Breast Implants May Lead to Rare Lymphoma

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If you are one of those women who has been seriously considering breast implants, you probably want to know all about the possible risks and dangers associated with the procedure. Although your plastic surgeon will most likely go through all of those important details with you, he or she may not be aware of what the most recent studies are saying about the connection between breast augmentation and rare lymphoma. As a modern woman who has the power to change her body the way she wants, you also need to be smart enough to understand the potential dangers of such decisions.

What Is Lymphoma?

Grasping the basics of lymphoma can not only help you to decide if breast implants are right for you but also help ladies to determine whether or not they end up suffering from the ailment after their surgery. Lymphoma, even in its rarest form, is nothing more than a simple cancer of the lymph nodes. However, certain non-Hodgkin’s lymphoma can be caused by external tampering of the body’s immune system, such as undergoing cosmetic surgery. As studies have shown, ladies who decide to get breast implants put themselves at a higher risk for all sorts of health problems, including rare lymphoma.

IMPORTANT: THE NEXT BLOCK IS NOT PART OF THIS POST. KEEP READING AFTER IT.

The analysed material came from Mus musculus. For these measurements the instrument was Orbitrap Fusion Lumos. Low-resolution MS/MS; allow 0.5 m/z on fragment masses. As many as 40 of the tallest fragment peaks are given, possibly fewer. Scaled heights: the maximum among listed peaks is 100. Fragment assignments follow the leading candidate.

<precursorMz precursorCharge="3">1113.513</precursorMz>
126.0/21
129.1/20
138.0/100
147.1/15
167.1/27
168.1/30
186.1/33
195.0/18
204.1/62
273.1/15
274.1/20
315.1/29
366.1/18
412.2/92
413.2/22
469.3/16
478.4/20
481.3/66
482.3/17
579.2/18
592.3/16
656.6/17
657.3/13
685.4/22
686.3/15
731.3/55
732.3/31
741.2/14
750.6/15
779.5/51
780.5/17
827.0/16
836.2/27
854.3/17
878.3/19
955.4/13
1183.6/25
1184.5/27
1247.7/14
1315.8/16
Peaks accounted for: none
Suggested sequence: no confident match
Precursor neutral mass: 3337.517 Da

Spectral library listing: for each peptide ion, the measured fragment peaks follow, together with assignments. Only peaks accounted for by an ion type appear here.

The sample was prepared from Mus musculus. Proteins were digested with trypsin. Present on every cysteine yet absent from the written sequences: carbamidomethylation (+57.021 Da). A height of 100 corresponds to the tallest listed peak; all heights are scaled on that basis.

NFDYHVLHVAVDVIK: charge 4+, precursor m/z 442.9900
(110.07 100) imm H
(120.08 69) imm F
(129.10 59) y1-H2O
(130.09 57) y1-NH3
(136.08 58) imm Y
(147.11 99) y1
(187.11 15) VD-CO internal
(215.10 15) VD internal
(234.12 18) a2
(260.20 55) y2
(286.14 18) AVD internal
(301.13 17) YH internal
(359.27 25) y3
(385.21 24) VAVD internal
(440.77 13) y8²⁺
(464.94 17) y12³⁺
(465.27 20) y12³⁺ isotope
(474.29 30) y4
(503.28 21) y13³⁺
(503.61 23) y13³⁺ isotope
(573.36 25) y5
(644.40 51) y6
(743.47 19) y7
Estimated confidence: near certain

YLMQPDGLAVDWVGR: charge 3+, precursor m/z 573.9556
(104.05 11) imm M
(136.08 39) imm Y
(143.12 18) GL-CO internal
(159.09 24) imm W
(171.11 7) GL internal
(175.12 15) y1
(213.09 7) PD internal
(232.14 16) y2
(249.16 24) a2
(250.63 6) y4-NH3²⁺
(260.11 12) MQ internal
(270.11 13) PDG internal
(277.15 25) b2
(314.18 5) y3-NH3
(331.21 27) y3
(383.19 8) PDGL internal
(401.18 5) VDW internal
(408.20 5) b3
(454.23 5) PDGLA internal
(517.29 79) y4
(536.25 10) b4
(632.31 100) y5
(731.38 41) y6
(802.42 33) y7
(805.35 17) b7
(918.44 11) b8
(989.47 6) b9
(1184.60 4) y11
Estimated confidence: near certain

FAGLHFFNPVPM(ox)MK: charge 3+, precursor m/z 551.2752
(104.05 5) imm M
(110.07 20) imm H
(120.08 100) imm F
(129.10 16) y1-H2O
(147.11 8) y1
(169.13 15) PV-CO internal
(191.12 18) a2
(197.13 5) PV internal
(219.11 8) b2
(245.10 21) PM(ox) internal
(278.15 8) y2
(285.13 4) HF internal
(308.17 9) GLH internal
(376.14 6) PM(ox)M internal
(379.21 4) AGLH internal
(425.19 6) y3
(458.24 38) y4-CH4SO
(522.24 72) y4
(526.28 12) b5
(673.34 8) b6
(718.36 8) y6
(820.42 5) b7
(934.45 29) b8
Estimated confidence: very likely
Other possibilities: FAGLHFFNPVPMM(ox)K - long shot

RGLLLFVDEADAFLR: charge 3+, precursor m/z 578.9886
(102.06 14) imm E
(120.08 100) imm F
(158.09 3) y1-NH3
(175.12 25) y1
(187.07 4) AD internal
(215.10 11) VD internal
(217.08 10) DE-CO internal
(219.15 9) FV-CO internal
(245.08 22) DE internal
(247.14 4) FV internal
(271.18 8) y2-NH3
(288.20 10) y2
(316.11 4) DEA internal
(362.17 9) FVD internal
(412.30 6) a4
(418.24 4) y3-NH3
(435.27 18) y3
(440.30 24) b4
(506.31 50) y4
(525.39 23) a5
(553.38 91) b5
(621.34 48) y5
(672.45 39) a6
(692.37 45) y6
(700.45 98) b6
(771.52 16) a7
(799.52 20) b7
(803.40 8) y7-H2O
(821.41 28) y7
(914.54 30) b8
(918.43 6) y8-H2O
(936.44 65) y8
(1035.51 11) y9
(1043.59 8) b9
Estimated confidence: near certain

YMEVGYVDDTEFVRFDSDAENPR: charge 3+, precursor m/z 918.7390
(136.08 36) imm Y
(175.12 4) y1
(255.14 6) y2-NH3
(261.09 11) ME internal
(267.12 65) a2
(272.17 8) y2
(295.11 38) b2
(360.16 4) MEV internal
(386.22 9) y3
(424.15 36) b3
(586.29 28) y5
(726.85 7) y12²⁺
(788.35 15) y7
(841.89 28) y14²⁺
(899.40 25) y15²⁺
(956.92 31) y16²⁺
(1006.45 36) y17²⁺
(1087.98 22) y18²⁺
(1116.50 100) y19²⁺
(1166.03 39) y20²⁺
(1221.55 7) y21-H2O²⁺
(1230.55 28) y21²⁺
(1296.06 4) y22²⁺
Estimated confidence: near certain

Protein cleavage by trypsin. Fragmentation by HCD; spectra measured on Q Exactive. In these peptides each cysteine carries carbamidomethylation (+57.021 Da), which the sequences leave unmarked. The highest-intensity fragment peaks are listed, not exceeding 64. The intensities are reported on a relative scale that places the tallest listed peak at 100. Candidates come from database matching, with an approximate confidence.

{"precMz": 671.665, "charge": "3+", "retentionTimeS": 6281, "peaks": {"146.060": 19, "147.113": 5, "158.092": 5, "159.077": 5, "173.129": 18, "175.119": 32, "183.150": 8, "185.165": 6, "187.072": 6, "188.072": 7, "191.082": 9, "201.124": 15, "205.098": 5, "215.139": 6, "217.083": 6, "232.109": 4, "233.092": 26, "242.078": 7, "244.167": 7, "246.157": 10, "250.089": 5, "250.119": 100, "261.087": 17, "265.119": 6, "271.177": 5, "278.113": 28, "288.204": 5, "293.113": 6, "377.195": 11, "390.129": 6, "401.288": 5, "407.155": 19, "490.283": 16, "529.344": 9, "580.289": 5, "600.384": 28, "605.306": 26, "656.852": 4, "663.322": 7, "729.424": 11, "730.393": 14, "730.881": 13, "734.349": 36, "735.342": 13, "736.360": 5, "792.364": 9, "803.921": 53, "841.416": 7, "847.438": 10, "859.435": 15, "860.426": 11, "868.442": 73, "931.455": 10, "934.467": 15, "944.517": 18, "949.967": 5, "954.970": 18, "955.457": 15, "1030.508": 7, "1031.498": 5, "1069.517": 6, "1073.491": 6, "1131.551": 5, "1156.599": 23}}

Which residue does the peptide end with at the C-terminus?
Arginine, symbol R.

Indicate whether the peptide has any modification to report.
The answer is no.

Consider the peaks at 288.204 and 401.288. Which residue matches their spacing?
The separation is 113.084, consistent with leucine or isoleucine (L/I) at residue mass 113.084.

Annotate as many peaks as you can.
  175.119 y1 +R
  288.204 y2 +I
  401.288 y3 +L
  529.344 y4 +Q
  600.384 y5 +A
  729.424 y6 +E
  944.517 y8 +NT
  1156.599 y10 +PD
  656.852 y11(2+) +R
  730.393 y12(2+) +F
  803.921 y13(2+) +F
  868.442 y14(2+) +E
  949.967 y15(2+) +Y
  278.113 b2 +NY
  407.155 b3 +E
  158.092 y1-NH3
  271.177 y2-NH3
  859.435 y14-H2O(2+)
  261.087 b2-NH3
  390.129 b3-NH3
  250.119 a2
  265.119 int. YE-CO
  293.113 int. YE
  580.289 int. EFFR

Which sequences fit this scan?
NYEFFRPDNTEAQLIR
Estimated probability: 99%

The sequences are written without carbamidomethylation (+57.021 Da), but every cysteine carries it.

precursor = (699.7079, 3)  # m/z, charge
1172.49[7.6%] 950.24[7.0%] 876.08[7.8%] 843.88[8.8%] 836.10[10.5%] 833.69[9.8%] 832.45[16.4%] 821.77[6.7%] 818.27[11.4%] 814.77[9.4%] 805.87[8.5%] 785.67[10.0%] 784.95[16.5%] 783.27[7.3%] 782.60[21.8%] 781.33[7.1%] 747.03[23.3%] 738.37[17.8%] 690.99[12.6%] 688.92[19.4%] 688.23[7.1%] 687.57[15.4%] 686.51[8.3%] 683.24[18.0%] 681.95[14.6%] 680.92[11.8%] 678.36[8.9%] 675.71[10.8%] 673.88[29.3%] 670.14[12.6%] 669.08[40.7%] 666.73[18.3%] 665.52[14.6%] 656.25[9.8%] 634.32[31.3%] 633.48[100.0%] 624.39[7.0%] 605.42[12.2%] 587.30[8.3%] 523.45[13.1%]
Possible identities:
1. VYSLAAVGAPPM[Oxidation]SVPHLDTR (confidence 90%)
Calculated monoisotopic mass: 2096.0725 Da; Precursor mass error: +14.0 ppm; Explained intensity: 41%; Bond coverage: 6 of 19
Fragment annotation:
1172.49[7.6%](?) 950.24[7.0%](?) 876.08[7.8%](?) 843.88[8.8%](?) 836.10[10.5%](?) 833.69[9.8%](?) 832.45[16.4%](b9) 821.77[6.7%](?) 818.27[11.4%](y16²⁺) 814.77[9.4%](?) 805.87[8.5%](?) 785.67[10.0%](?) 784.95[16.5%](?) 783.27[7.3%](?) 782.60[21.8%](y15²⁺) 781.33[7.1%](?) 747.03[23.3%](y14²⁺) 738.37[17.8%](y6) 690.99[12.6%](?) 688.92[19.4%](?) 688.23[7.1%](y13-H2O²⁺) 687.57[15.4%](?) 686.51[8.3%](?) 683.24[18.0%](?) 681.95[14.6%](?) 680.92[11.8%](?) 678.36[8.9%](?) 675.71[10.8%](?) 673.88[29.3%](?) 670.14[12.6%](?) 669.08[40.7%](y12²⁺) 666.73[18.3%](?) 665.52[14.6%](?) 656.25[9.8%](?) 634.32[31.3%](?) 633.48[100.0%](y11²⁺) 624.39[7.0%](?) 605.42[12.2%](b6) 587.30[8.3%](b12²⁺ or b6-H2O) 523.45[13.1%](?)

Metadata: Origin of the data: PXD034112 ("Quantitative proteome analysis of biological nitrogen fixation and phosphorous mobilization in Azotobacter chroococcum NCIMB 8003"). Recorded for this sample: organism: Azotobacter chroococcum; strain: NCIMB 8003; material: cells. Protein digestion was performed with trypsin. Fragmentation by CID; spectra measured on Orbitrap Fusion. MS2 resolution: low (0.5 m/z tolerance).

How Do Breast Implants Cause Lymphoma?

Anaplastic large cell lymphoma, also known as ALCL, often develops in the breast region of modern women, especially those who have breast implants. In fact, ALCL currently affects an estimated 1 in 500,000 ladies who undergo this type of surgery. Although this figure means that the chances of most women developing some sort of rare lymphoma from a breast augmentation surgery is quite rare, the statistics are still significantly higher in that case than in comparative cases with women of the same age. First reported by the FDA back in 2011, this risk is usually not listed or mentioned unless symptoms arise later on in the patient.

How to Reduce Your Chances

You could always opt out of getting breast implants if you are truly concerned about developing rare lymphoma. There is no guarantee that a good surgery will completely prevent this cancerous ailment from happening, so decide with that in mind. Whatever you do, make sure that you talk to your surgeon about your risk factors and do what you can to prepare responsibly for any surgeries you do decide to have.